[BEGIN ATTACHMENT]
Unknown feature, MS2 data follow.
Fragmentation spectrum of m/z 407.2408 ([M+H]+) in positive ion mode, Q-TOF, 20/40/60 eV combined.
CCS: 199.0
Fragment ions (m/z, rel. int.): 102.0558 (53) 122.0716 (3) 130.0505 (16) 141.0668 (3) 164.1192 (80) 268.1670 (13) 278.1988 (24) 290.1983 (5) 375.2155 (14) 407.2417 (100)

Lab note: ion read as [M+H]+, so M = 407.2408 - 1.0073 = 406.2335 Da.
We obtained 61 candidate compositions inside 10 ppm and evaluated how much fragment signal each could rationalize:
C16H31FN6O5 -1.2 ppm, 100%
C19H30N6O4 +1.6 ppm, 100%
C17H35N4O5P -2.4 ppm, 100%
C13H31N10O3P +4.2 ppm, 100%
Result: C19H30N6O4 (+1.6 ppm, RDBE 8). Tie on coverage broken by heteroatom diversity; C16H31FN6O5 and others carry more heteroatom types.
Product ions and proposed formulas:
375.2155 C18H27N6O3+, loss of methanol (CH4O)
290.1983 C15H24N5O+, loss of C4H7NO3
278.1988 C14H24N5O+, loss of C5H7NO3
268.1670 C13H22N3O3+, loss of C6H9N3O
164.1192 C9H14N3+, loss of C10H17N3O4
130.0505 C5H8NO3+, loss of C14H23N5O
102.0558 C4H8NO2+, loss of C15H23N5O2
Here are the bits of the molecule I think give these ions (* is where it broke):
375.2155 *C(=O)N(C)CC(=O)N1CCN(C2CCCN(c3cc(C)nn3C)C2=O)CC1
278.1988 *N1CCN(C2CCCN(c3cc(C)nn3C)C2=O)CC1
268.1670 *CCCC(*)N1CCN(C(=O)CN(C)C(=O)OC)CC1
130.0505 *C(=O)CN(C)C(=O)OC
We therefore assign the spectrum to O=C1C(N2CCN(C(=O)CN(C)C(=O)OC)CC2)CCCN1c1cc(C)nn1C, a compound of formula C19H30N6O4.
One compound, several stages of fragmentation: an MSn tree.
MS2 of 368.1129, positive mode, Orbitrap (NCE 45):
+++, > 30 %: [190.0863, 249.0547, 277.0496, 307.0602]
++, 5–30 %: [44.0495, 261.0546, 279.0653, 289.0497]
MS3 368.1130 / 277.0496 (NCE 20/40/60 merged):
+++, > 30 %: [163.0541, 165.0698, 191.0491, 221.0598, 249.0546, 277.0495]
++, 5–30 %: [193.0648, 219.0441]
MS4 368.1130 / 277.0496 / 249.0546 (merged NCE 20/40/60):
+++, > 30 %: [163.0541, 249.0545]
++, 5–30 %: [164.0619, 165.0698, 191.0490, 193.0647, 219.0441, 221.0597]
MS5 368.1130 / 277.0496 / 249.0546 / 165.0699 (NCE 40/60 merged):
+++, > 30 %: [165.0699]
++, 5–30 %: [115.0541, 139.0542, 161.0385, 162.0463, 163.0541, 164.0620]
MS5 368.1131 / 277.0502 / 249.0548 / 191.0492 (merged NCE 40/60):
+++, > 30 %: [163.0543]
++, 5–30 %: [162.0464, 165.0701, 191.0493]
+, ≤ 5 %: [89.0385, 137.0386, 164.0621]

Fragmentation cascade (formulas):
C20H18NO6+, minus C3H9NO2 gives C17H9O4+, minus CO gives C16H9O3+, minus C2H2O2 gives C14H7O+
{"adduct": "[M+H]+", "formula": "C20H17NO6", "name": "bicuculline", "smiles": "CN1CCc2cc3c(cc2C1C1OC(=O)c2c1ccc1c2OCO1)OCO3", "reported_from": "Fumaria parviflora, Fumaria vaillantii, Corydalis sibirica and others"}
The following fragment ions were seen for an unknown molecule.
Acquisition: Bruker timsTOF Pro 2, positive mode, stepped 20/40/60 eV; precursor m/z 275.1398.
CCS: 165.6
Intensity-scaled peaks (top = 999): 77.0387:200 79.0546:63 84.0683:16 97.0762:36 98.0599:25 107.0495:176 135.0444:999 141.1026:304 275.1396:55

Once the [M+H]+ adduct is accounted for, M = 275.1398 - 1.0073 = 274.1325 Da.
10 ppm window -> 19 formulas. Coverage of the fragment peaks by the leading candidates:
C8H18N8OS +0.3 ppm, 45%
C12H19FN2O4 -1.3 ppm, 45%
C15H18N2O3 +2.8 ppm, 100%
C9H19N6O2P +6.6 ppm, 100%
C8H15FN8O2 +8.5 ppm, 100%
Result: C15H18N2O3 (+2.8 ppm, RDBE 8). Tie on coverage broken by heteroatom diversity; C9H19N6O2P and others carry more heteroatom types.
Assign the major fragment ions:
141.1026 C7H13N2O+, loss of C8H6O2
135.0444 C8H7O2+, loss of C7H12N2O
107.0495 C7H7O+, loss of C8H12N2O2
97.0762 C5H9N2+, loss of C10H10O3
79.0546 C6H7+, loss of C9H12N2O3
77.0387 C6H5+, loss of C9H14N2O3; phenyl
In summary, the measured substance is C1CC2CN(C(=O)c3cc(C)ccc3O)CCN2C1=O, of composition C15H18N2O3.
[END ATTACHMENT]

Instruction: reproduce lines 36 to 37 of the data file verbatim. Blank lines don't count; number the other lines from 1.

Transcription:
MS5 368.1130 / 277.0496 / 249.0546 / 165.0699 (NCE 40/60 merged):
+++, > 30 %: [165.0699]